Click to purchase My Ideal Partner from Smashwords absolutely free!

That’s Life: New and Selected Poems

How to Build a better Mousetrap: Recollections and Reflections of a Family Caregiver

We Shall Overcome

My Other Links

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Dad and Wanda

Dad didn’t like cats. Mother attracted them like a magnet so needless to say, we had several of them when I was growing up. The first feeline I remember was a stray we called Mother Cat, even though she didn’t have a litter. We were living in Tucson, Arizona, and I was about eight. Mother Cat was gray with tiger stripes.

Soon after Mother Cat arrived, another stray showed up at our door, very pregnant. Mother took pity on her, named her Rosemary, and the cat had three kittens in my baby brother’s closet. Mother thought two of the kittens were males and one female so she named the boys Howard and James and the girl Wanda. When we later took them to the vet for the first time, we found out that Howard and James were also females, but the names had stuck by then.

James died, and Mother Cat walked off one day and never returned. Mother took Rosemary to the local humane society. Through the years, Howard and Wanda stuck with us. Howard was gray with tiger stripes like Mother Cat, and Wanda was white with black spots.

When Wanda was old enough to understand relationships between humans and feelines, she picked up on Dad’s dislike of cats and decided she didn’t like him, either. The following poem which appears in the spring/summer issue of Magnets and Ladders is written from Wanda’s point of view. It illustrates how she expressed her dislike of my father. For a rare treat, click below to hear me read it. This link will be available for a limited time.

FROM YOUR FORMER FEELINE HOUSEMATE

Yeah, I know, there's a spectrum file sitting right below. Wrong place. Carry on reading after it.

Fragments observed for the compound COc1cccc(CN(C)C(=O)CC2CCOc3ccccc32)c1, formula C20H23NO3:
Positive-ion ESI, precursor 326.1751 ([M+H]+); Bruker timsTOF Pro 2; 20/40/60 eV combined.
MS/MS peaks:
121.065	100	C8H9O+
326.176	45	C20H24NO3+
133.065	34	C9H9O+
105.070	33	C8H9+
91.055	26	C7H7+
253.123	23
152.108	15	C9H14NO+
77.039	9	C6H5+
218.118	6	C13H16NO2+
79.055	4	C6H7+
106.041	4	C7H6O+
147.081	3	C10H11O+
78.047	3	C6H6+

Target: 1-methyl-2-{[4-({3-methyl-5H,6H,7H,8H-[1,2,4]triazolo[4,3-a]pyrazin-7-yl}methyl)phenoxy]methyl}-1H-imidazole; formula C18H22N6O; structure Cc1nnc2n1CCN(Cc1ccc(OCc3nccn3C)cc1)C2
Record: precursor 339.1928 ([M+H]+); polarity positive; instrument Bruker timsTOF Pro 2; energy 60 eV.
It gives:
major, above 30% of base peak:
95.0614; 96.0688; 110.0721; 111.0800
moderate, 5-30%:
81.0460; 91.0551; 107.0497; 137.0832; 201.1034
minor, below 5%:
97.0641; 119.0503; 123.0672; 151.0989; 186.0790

I’m the one she put to sleep

when life’s pain was too great.

You told her you didn’t like me.

Maybe it was a guy thing,

but the feeling was mutual.

 

She insisted on calling me Wanda,

thought I could be a witch

so as far as you were concerned, I was.

 

I peed in your shoes at night

then stood by in the morning when you put them on.

The look on your face was priceless.

You swore and threatened to throw me twenty feet.

Believe me, if I could have,

I would have done the same to you,

right out the second story bedroom window,

then stood on the sill and watched you fall.

 

When you brought that big, red dog home,

I hated you even more.

I could no longer pee in your shoes

because the dog slept next to the bed

so I peed on your favorite love seat.

Imagine your shock

when you sat down with the latest issue of The New Yorker

to discover a wet cushion.

 

After many years,

we’re reunited in the hereafter,

you, her, me, and that big, red dog.

Oh well, I’ll have to make the best of it.

Hmmm, I need to pee.

Abbie Johnson Taylor, Author of We Shall Overcome and How to Build a Better Mousetrap: Recollections and Reflections of a Family Caregiver